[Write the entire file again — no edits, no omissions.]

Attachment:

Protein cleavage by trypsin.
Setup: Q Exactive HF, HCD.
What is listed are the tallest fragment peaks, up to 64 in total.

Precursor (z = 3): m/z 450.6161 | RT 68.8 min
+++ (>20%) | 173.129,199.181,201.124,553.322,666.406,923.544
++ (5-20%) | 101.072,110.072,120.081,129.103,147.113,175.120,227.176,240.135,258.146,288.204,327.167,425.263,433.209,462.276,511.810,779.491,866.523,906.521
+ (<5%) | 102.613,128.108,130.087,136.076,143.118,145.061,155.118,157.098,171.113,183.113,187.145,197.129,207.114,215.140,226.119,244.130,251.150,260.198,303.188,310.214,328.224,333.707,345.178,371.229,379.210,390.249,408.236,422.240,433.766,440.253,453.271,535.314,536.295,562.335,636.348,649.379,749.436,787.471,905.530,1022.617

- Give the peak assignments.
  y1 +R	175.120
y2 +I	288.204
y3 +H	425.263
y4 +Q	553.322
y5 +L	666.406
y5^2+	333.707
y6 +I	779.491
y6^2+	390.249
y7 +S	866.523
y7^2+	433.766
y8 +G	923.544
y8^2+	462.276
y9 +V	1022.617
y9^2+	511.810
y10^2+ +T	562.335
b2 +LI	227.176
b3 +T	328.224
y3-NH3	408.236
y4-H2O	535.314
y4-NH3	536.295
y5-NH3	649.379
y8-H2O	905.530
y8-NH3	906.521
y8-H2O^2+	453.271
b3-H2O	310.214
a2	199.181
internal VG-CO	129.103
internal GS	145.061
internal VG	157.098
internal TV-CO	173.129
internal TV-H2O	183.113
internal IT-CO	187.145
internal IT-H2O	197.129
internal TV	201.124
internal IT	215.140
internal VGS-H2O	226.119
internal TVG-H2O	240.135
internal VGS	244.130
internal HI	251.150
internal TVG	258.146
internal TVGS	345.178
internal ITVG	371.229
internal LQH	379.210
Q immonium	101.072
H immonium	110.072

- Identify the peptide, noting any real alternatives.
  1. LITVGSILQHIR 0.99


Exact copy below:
Protein cleavage by trypsin.
Setup: Q Exactive HF, HCD.
What is listed are the tallest fragment peaks, up to 64 in total.

Precursor (z = 3): m/z 450.6161 | RT 68.8 min
+++ (>20%) | 173.129,199.181,201.124,553.322,666.406,923.544
++ (5-20%) | 101.072,110.072,120.081,129.103,147.113,175.120,227.176,240.135,258.146,288.204,327.167,425.263,433.209,462.276,511.810,779.491,866.523,906.521
+ (<5%) | 102.613,128.108,130.087,136.076,143.118,145.061,155.118,157.098,171.113,183.113,187.145,197.129,207.114,215.140,226.119,244.130,251.150,260.198,303.188,310.214,328.224,333.707,345.178,371.229,379.210,390.249,408.236,422.240,433.766,440.253,453.271,535.314,536.295,562.335,636.348,649.379,749.436,787.471,905.530,1022.617

- Give the peak assignments.
  y1 +R	175.120
y2 +I	288.204
y3 +H	425.263
y4 +Q	553.322
y5 +L	666.406
y5^2+	333.707
y6 +I	779.491
y6^2+	390.249
y7 +S	866.523
y7^2+	433.766
y8 +G	923.544
y8^2+	462.276
y9 +V	1022.617
y9^2+	511.810
y10^2+ +T	562.335
b2 +LI	227.176
b3 +T	328.224
y3-NH3	408.236
y4-H2O	535.314
y4-NH3	536.295
y5-NH3	649.379
y8-H2O	905.530
y8-NH3	906.521
y8-H2O^2+	453.271
b3-H2O	310.214
a2	199.181
internal VG-CO	129.103
internal GS	145.061
internal VG	157.098
internal TV-CO	173.129
internal TV-H2O	183.113
internal IT-CO	187.145
internal IT-H2O	197.129
internal TV	201.124
internal IT	215.140
internal VGS-H2O	226.119
internal TVG-H2O	240.135
internal VGS	244.130
internal HI	251.150
internal TVG	258.146
internal TVGS	345.178
internal ITVG	371.229
internal LQH	379.210
Q immonium	101.072
H immonium	110.072

- Identify the peptide, noting any real alternatives.
  1. LITVGSILQHIR 0.99